Cutting back on the use of group homes in the U.S.

Written by: Serenity Henderson April 16, 2021

Back in the day, they called orphanages, a place for kids who had nowhere else to go. Today, they’re called “group homes,” and while their use has decreased over the years, they’re still very much a part of the U.S. child welfare system: 1 in 7 foster children lives in an institutional setting.

Back in 2016 More than 56,000 children in child welfare systems were living in group settings. Many argue children have more success when placed in family settings from the start, and that defaulting to group settings is a troubling practice. Aside lacking in adequate support for children in care, group homes also make little financial sense. Group settings are about seven to 10 times more expensive per child than placement with a family. However the one major obstacle when it comes to getting children out of group care is that there are rarely enough foster families to achieve that goal.

Recognizing that children fare best when they’re living at home with a family, child welfare officials have pushed to minimize the use of group homes. The Family First Prevention Services Act, signed into law in February, caps federal funding for group homes for the first time. Previously, there were no limits, child welfare experts say. Now, the federal government won’t pay for a child to stay in a group home longer than two weeks. Exceptions would be made for teens who are pregnant or parenting and children in residential treatment programs offering round-the-clock care.

Carroll Schroeder, executive director of the California Alliance of Child and Family Services, which advocates for child welfare agencies in the state. Says most child welfare officials believe that residential care should be reserved only for those youth whose needs for care and treatment cannot be met safely and effectively in a family setting. “Our goal shouldn’t be to increase the number of good institutions,” he said. “But to increase the number of good foster families.” Denise Goodman, a child welfare professional and consultant with the Annie E. Casey Foundation, adds that there’s often a dependency on group homes for teenagers in particular, because “not enough people want to step up for teens.”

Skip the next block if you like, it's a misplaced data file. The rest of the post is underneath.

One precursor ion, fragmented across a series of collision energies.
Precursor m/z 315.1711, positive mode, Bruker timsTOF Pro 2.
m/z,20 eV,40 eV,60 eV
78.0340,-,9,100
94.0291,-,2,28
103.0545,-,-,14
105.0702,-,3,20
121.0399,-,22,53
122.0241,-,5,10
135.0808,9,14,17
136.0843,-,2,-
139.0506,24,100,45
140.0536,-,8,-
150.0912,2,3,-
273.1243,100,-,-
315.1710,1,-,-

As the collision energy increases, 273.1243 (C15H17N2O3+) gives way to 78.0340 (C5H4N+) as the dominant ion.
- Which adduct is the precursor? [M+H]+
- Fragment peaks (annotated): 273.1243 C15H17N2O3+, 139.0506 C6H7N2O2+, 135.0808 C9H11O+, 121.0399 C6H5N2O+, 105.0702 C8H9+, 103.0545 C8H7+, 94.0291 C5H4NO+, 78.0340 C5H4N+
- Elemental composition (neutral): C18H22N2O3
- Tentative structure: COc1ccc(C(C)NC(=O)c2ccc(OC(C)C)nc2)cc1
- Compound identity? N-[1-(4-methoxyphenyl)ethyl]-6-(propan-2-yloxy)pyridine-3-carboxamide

What you can do to help is to become a foster parent. Kids excell better when they have parents who can properly take care and guide them. Often times in group homes there are one or two adults who have to manage possibly over 20 kids. In that circumstance it is impossible for a child to get one on one intamite parenting. A group home setting is more like a class room setting then a home.

Fostering can be a long, hard, yet very rewarding journey. Make sure you dont rush the process. Having a supporting agency by your side will make it easier for you to take on such a responsibility. Each child needs and has the right to grow up protected from misuse and disregard, and caring foster parents offer kids support and dependability when they need it most. At Family Services of America, we spend a significant amount of time in personalizing plans for all children admitted into our services to get them ready for their next transition. We cooperate with our foster parents to provide services, including therapeutic foster care, adoption and outpatient Services. Quality care and services you can trust. Contact us today on how you can become a foster parent. ,https://www.familiesofusa.com

Sources

https://mashable.com/article/foster-care-problems/

https://www.pewtrusts.org/en/research-and-analysis/blogs/stateline/2018/06/14/giving-group-homes-a-21st-century-makeover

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